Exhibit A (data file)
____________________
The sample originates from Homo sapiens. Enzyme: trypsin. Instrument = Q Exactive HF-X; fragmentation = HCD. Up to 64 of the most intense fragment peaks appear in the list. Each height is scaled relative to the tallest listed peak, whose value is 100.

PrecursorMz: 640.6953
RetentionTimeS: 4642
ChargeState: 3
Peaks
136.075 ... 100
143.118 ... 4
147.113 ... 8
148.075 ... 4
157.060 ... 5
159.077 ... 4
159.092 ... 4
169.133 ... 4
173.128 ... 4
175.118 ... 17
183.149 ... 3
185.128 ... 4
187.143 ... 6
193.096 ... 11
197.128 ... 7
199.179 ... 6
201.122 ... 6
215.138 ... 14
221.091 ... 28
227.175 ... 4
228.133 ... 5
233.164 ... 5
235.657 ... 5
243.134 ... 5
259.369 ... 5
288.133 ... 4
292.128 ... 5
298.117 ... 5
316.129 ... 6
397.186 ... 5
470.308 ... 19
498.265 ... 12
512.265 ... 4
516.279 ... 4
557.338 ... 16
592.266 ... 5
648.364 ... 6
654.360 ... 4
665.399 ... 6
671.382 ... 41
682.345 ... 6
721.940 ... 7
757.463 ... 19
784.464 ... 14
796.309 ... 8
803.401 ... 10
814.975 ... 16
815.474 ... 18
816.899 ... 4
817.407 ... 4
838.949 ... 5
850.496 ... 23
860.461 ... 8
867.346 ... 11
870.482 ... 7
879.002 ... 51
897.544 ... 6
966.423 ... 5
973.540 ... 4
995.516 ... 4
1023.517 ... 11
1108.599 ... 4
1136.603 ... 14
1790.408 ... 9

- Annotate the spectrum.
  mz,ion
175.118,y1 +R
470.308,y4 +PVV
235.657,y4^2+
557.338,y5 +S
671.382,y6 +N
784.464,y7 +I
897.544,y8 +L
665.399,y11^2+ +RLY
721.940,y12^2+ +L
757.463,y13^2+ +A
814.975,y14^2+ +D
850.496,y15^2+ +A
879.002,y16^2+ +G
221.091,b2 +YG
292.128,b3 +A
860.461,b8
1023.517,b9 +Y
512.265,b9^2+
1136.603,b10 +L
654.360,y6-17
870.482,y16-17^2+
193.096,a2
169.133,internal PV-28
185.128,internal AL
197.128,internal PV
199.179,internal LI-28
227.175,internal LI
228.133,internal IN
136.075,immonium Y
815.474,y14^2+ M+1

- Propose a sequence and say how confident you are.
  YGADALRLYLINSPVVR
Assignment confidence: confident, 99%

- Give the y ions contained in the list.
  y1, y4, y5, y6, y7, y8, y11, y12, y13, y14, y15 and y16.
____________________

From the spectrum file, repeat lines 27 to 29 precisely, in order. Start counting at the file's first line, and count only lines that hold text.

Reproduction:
233.164 ... 5
235.657 ... 5
243.134 ... 5